•Delaying Part B enrollment if you’re covered by your spouse’ health plan at work. Under Medicare rules, you can delay signing up for Medicare Part B beyond age 65 (and avoid paying its premiums) for as long as you are covered under a group health plan provided by an employer for whom you or your spouse is still actively working and provided that the employer has 20 or more employees. When that employment comes to an end, you are entitled to a special enrollment period of up to eight months to sign up for Part B without incurring late penalties.

If you were previously denied this right on the basis that your spouse was the same sex as you, and as a result incurred late penalties that were permanently added to your Part B premiums, be aware that you can apply to Social Security (1-800-772-1213) to have the late penalties reduced.

•Paying higher-income Part B and Part D premiums. Please be aware that Part B and Part D premiums will be assessed on the joint income of you and your spouse and not just you alone. To be liable for surcharges, the modified adjusted gross income (MAGI) declared on your latest tax return must be at least $85,000 if you’re single or married but filing separately; or $170,000 if you’re a married couple filing jointly. These dollar thresholds are the same for both Part B and Part D, but the surcharges you actually pay are different for each program and vary according to your income. Most people with Medicare don’t pay these higher premiums, but a relatively high salary from your work and/or your spouse’s or a sudden income boost (for example, from the sale of a house), could easily put you into a higher-income category.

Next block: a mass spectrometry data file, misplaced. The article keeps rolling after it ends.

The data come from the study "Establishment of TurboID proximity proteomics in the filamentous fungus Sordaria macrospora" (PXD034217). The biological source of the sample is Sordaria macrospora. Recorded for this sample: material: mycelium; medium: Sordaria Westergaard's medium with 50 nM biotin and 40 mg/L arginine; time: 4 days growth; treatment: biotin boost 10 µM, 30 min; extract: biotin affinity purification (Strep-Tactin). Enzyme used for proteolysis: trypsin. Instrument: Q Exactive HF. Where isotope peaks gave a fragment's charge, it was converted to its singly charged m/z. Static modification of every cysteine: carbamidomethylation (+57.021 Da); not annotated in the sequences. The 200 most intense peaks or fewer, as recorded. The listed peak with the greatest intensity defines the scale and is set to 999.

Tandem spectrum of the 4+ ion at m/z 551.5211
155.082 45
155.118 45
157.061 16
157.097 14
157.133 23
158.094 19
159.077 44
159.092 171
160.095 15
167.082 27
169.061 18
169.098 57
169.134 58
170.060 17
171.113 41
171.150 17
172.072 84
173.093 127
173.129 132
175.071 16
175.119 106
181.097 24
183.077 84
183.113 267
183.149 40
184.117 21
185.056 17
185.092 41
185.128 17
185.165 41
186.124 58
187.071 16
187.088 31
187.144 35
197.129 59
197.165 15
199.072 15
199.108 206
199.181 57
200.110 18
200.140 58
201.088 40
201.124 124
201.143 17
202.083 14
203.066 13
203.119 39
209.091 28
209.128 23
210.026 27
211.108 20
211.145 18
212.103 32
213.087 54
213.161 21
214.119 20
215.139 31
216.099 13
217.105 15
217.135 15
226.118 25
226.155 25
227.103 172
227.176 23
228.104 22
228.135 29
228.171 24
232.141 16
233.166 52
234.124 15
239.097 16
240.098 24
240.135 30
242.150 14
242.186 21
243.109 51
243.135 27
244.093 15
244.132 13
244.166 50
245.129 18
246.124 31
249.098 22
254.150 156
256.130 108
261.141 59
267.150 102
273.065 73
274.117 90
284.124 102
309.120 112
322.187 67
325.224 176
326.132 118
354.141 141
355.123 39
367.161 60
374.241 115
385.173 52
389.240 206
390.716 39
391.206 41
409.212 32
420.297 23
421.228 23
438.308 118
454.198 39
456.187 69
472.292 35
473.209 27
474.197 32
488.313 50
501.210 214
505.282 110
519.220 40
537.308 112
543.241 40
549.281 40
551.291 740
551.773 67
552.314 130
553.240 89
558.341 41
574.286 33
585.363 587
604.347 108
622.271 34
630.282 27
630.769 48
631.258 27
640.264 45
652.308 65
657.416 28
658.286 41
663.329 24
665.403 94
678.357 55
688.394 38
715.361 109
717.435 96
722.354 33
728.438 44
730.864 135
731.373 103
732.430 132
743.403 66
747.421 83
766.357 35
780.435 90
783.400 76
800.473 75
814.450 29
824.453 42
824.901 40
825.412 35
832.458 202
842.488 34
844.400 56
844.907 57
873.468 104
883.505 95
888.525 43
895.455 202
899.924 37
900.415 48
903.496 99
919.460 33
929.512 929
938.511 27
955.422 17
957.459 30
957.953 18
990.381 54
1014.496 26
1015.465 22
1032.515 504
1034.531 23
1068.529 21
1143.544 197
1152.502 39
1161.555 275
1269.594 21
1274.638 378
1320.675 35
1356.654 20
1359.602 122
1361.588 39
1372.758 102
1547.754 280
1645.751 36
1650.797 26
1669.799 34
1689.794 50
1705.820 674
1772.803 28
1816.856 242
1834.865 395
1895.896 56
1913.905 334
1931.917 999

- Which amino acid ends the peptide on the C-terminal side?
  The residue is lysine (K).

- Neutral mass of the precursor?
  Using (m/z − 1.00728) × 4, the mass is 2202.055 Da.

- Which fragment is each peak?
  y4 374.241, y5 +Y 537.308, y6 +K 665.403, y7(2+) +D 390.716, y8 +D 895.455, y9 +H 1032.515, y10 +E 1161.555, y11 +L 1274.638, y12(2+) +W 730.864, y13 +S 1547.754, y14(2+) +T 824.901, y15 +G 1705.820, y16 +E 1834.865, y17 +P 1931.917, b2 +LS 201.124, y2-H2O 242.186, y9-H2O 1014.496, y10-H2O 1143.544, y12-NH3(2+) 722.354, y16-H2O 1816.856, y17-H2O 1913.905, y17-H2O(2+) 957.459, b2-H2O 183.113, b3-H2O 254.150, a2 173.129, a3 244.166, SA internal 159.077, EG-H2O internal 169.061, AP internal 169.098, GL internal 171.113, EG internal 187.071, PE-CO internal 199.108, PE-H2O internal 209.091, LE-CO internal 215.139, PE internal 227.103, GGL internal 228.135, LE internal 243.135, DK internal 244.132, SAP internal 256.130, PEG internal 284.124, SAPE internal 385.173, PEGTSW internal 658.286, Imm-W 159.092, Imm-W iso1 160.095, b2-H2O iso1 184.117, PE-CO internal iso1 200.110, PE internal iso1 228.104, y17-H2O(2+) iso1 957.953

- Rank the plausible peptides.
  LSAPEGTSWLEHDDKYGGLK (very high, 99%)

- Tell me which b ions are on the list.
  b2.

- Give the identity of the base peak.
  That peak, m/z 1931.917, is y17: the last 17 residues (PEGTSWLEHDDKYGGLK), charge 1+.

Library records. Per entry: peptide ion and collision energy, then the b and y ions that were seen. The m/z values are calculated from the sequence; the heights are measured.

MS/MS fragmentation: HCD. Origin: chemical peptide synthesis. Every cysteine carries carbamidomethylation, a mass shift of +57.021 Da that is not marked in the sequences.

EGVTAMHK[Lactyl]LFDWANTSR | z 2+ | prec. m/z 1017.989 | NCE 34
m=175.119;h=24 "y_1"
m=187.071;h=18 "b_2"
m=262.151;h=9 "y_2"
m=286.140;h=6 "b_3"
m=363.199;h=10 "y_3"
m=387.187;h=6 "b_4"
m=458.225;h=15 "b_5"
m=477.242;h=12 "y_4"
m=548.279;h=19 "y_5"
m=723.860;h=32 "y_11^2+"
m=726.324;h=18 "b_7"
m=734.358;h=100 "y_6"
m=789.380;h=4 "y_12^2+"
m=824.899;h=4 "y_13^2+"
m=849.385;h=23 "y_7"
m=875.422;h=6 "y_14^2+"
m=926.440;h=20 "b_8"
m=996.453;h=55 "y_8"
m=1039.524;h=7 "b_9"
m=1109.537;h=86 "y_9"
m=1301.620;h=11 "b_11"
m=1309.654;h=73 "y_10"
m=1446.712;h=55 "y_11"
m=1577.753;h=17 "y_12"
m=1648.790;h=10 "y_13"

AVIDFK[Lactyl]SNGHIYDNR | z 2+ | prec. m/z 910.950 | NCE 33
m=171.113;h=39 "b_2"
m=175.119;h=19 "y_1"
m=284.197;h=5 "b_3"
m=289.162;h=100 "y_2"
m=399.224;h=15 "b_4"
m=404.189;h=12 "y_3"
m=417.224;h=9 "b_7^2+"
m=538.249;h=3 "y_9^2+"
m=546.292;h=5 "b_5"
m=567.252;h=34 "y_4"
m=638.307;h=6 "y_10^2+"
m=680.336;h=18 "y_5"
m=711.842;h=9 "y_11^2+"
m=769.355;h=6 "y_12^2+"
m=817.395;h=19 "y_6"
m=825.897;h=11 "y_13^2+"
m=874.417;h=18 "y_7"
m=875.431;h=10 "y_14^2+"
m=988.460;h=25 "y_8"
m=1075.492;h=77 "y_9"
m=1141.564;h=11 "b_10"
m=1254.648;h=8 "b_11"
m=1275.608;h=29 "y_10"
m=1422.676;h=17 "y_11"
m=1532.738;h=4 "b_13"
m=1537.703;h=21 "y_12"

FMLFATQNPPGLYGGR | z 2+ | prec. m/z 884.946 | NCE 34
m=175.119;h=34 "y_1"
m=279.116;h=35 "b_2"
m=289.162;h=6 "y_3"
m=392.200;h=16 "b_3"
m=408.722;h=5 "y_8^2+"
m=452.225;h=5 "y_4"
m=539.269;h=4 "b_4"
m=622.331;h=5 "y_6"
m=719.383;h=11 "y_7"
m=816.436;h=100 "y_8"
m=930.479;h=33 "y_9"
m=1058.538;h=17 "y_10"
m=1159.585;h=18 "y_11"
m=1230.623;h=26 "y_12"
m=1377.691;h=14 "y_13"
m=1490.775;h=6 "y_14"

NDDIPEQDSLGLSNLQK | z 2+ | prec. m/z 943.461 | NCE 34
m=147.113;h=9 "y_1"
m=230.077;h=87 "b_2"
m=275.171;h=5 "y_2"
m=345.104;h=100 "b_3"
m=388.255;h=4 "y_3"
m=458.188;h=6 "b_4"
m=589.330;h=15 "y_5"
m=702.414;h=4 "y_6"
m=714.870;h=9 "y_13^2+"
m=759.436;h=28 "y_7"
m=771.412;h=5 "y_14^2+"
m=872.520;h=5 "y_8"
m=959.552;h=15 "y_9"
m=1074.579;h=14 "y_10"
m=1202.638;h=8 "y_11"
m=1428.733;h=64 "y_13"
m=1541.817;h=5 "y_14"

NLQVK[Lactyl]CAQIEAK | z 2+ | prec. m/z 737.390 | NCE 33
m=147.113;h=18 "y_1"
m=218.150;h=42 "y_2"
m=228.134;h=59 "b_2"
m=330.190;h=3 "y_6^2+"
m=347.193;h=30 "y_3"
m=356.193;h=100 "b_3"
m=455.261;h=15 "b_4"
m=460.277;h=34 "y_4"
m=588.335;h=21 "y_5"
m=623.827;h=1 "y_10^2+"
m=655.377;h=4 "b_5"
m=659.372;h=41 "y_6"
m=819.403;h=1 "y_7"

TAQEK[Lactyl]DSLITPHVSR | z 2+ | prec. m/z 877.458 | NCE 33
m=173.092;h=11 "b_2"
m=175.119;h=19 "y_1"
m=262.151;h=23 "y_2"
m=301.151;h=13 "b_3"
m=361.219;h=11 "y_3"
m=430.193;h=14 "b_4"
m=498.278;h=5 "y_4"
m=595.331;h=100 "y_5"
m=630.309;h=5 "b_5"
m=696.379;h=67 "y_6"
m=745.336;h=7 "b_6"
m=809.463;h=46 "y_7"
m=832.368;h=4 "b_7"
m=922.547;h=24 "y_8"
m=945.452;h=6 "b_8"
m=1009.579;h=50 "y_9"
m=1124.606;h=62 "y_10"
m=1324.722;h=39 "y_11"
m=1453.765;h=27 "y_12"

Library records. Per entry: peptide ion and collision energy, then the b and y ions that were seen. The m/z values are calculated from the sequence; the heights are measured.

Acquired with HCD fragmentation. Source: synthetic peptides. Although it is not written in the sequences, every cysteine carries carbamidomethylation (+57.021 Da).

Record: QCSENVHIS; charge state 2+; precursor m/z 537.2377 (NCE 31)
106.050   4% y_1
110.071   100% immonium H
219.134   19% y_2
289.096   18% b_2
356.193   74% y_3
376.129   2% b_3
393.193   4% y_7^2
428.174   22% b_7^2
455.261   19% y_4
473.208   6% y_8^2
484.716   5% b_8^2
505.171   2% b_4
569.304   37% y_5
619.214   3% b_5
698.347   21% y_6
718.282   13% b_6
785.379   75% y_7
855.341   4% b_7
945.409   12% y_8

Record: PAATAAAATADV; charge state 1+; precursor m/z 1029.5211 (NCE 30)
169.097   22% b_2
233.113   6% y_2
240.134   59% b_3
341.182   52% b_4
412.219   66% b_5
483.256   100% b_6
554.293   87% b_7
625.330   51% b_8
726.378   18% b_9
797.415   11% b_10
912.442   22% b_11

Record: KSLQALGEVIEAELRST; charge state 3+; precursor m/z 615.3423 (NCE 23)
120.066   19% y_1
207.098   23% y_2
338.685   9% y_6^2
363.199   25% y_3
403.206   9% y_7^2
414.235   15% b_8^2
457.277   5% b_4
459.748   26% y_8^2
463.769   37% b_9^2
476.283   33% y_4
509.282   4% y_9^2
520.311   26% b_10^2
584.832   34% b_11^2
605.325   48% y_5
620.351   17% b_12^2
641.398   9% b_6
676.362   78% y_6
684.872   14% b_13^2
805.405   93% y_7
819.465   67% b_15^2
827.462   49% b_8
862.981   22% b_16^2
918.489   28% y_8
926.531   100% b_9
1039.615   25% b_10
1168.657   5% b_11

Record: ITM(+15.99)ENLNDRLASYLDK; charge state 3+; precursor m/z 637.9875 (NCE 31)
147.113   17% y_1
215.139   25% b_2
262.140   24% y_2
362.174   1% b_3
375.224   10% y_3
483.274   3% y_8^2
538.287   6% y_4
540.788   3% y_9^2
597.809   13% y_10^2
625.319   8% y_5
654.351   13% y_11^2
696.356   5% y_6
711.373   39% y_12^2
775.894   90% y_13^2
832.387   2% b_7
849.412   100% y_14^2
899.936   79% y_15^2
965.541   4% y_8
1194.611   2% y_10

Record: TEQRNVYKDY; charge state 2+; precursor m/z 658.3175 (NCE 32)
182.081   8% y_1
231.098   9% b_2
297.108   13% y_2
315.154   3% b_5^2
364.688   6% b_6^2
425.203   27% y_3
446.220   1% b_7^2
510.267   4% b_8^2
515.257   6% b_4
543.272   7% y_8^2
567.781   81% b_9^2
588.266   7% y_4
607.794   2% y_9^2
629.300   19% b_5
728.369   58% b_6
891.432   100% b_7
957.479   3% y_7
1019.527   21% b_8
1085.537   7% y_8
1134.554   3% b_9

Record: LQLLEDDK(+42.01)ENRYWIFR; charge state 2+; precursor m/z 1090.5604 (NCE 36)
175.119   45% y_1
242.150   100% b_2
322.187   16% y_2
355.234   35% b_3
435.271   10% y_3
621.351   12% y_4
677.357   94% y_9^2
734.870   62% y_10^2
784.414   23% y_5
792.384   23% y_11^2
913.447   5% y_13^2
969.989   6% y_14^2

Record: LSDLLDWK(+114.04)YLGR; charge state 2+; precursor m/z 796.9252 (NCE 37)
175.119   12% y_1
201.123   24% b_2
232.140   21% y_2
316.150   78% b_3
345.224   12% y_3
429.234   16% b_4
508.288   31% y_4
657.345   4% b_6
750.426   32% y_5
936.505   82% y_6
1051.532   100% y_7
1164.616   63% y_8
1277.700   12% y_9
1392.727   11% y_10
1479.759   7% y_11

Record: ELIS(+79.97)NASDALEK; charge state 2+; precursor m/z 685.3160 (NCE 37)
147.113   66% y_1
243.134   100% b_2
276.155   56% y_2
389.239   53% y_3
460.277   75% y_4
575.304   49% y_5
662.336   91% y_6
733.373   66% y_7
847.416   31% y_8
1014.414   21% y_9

•Applying for programs that lower Medicare costs. There are several programs that can reduce the costs for Medicare beneficiaries whose incomes and savings are under a certain level. Extra Help is a federal program that provides lower-cost Part D prescription drug coverage. Medicare Savings Programs are state-run programs under which the state pays Part B premiums and possibly other expenses (deductibles, copays and Part A premiums) according to income. Medicaid is the state-run safety net for health care that pays virtually all the medical costs of people who qualify. Please remember that your eligibility for these programs is based on the joint income and savings of you and your spouse just as it is for any married couple.

•Medicare and Transgender-related care. An important milestone for transgender older adults occurred on May 30, 2014 when the Department of Health and Human Services, Department Appeals Board ruled that Medicare must cover medically necessary care for individuals with gender dysphoria, just as any other medically necessary health condition. After a lifetime of being denied medically necessary care, transgender older adults are finally on a level playing field with other Medicare beneficiaries. Medicare now covers routine preventive care regardless of gender markers along with medically necessary hormone therapy and transition-related surgery.

LGBT older adults have fought the fight and opened the door to many recent Medicare benefits. But the fight isn’t over particularly if there are future cuts to Medicare and Medicaid or if the Affordable Care Act is repealed.

Joel Mekler is a certified senior adviser. Send him your Medicare questions at mekbab2000@verizon.net.